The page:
would you prefer a 4:3 ratio sensor in a mirrorless body with 75 MP's?

Personally, I'd like to see a digital equivalent to a 612 or 617 Linhof camera - 36x72mm or 24x72mm. Three or four sharp zooms and you'd have the ultimate landscape photography kit, able to fit in one moderate-sized camera bag.
Logged

BJL

  • Sr. Member
  • ****
  • Offline Offline
  • Posts: 6600

Since the next step for FF sensors is megapixels beyond 50 and 60, many have said that such high count is not necessary and won't bite. For the rest of us, a camera with a megacount sensor as a poorman's MF substitute, seems to me that a 4:3 ratio could be better welcomed. . . .
So, what do you think guys, would you prefer a 4:3 ratio sensor in a mirrorless body with 75 MP's?
Eduardo
Eduardo, I am also a fan of 4:3 shape: a lot of photos are neither square or 5:4 head-shots nor "widescreen" panoramic landscapes, and history shows that final cropped versions mostly cluster between 5:4 and 3:2, so that 4:3 is a nice central shape and a similar shape distribution is seen with paintings and drawings over the centuries.  But for sensor makers, 36x24mm is probably locked in by the design of SLRs and lenses around that shape and in particular its 24mm frame height and the related mirror height and mirror box depth. Probably the only way to get 4:3 while keeping backward compatibility with 36x24m format stuff would be a crop (or sensor narrowing) to 32x24mm.  At least some lenses designed for 36x24 will not work with a frame higher than 24mm, due to internal anti-flare baffles and such.

Now that there is a 4:3 ratio sensor in a mirrorless body with 50 MP the Hasselblad X1D maybe it is better to hope for further competition, price reductions, and resolution increases in the new category of mirrorless 44x33 cameras.
« Last Edit: July 08, 2016, 11:13:50 am by BJL »
Logged

uaiomex

  • Sr. Member
  • ****
  • Offline Offline
  • Posts: 1209
    • http://www.eduardocervantes.com

Hi, I was thinking about optimizing the projection circle of lenses. A 25.5 X34 mm sensor would make a good 4:3 sensor in a mirrorless body to be used with any lens capable of filling a 24X36 one.

Perhaps Fuji will come with a MF body cheap enough to forget about these speculations. In the meantime I have no choice but to wish for this possibility as I love "squarer" formats and I like to print big.

Best


 
Eduardo, I am also a fan of 4:3 shape: a lot of photos are neither square or 5:4 head-shots nor "widescreen" panoramic landscapes, and history shows that final cropped versions mostly cluster between 5:4 and 3:2, so that 4:3 is a nice central shape and a similar shape distribution is seen with paintings and drawings over the centuries.  But for sensor makers, 36x24mm is probably locked in by the design of SLRs and lenses around that shape and in particular its 24mm frame height and the related mirror height and mirror box depth. Probably the only way to get 4:3 while keeping backward compatibility with 36x24m format stuff would be a crop (or sensor narrowing) to 32x24mm.  At least some lenses designed for 36x24 will not work with a frame higher than 24mm, due to internal anti-flare baffles and such.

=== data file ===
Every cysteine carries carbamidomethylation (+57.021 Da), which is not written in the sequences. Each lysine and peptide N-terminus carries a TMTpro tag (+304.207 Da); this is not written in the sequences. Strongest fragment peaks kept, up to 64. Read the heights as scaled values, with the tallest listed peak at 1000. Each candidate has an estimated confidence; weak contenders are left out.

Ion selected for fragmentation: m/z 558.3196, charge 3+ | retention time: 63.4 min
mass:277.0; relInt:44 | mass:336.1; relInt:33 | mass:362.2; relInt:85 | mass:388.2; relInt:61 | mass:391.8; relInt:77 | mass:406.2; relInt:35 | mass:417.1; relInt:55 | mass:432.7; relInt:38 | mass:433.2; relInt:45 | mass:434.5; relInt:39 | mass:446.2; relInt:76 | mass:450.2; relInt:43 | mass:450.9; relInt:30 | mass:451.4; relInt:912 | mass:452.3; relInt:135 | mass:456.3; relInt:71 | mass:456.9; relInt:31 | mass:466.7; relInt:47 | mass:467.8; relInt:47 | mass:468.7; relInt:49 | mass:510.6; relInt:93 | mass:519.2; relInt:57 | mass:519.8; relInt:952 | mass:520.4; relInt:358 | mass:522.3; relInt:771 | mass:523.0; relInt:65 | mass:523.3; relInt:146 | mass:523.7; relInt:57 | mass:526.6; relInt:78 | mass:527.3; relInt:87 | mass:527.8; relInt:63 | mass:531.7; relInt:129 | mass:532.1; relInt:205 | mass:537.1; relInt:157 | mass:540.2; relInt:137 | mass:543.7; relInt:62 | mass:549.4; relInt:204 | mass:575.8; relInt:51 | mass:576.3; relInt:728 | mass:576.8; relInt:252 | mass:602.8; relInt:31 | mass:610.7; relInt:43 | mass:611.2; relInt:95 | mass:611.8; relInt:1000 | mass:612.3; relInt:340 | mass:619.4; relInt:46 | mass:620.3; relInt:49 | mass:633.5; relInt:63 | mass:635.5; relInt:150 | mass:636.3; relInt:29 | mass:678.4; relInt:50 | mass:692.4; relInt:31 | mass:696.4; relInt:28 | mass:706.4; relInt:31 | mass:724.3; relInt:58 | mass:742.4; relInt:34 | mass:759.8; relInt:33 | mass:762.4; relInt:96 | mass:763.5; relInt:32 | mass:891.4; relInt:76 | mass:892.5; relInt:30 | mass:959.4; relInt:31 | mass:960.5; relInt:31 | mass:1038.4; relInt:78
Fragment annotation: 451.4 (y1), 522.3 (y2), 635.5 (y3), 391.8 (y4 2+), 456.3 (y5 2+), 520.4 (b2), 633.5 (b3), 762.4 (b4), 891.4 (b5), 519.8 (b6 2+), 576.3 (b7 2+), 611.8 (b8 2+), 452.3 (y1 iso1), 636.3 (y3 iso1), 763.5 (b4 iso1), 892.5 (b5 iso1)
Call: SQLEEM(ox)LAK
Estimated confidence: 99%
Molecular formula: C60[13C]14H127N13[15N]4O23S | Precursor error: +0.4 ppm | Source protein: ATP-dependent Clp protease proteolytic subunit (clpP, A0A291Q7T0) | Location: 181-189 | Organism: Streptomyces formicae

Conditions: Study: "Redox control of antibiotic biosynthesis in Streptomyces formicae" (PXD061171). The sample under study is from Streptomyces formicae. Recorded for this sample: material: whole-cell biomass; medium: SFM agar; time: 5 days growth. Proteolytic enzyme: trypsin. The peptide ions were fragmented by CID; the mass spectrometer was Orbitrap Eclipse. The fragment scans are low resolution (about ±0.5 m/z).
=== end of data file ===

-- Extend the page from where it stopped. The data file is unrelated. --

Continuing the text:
Now that there is a 4:3 ratio sensor in a mirrorless body with 50 MP the Hasselblad X1D maybe it is better to hope for further competition, price reductions, and resolution increases in the new category of mirrorless 44x33 cameras.
« Last Edit: July 09, 2016, 12:19:47 am by uaiomex »
Logged

AFairley

  • Sr. Member
  • ****
  • Offline Offline
  • Posts: 1486
Re: FF mirrorless body with a 4:3 ratio.
« Reply #14 on: July 09, 2016, 12:43:05 pm »

For me, a 4:3 or 5:4 aspect ratio would mean that I would have to throw away even more pixels in my single-shot images than I do now.

Almost every shot I take is 3:2 or wider - commonly 16:9, 1:2 or 1:3.

A lot of people shooting mirrorless bodies with high megapixel counts are shooting landscapes and other subjects which tend towards wide rather than square.

I'd really like 16:9 as a basic, standard aspect ratio - it fits well with video and digital displays, and you lose less when cropping to wider aspect ratios.

And I am the opposite, to the point that I have custom 4:3 crop marks on my D800 focusing screen (don't use camera's 4:5 crop mode because throws away pixels outside the crop area).  So I'd love it.
Logged

bobtrlin

  • Newbie
  • *
  • Offline Offline
  • Posts: 43